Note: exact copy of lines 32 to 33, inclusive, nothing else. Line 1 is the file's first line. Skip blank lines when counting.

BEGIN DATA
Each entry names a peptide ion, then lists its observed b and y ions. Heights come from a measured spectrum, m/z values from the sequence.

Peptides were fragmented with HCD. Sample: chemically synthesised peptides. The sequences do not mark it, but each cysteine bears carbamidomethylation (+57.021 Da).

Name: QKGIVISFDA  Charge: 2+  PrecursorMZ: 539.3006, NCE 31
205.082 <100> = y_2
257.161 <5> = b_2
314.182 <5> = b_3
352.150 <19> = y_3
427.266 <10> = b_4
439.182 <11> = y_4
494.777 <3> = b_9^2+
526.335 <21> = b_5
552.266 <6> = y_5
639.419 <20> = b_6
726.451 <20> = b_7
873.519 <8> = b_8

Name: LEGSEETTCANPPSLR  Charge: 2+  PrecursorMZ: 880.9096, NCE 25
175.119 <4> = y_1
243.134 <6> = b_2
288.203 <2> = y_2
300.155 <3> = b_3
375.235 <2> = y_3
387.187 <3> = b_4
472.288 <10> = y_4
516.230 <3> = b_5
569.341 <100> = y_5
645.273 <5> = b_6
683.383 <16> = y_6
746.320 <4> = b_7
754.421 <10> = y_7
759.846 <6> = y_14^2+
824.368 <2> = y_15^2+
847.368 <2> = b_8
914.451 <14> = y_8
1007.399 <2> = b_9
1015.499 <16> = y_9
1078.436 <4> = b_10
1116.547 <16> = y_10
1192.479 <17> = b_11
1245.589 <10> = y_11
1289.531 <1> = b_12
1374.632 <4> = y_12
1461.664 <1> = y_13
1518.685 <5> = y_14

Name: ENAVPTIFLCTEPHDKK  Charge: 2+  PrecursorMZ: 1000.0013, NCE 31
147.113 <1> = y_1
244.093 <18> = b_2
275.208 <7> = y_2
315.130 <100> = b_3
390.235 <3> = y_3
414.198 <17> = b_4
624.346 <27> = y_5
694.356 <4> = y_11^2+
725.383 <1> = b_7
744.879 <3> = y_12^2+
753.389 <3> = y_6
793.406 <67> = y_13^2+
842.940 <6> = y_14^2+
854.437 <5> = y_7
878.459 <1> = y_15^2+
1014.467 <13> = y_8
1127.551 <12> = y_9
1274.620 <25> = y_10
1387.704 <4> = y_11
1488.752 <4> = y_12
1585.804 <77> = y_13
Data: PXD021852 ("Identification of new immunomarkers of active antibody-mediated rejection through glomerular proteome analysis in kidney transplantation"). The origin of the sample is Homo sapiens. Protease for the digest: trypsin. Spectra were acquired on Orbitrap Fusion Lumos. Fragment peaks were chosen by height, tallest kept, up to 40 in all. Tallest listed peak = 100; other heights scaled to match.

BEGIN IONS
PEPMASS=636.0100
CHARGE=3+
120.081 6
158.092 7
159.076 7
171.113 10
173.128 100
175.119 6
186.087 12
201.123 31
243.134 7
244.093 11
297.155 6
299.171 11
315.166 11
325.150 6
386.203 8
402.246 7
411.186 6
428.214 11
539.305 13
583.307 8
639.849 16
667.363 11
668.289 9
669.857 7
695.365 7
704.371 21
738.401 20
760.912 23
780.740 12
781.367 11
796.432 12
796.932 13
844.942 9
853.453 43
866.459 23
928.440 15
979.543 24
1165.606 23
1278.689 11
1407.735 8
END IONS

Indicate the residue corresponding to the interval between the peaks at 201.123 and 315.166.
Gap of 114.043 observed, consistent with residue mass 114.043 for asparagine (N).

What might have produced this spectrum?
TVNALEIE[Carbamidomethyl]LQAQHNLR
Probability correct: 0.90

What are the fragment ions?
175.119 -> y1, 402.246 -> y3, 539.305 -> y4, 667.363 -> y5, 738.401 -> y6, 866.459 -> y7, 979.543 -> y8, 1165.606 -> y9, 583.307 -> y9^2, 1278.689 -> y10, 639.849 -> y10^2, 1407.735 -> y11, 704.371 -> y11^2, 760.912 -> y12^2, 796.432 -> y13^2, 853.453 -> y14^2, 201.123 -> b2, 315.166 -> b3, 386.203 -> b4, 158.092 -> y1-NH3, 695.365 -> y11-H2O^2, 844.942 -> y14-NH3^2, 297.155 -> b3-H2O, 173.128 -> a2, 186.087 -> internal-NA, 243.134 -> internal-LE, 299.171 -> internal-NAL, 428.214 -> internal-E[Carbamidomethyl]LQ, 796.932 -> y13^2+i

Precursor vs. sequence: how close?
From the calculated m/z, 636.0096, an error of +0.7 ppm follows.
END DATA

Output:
847.368 <2> = b_8
914.451 <14> = y_8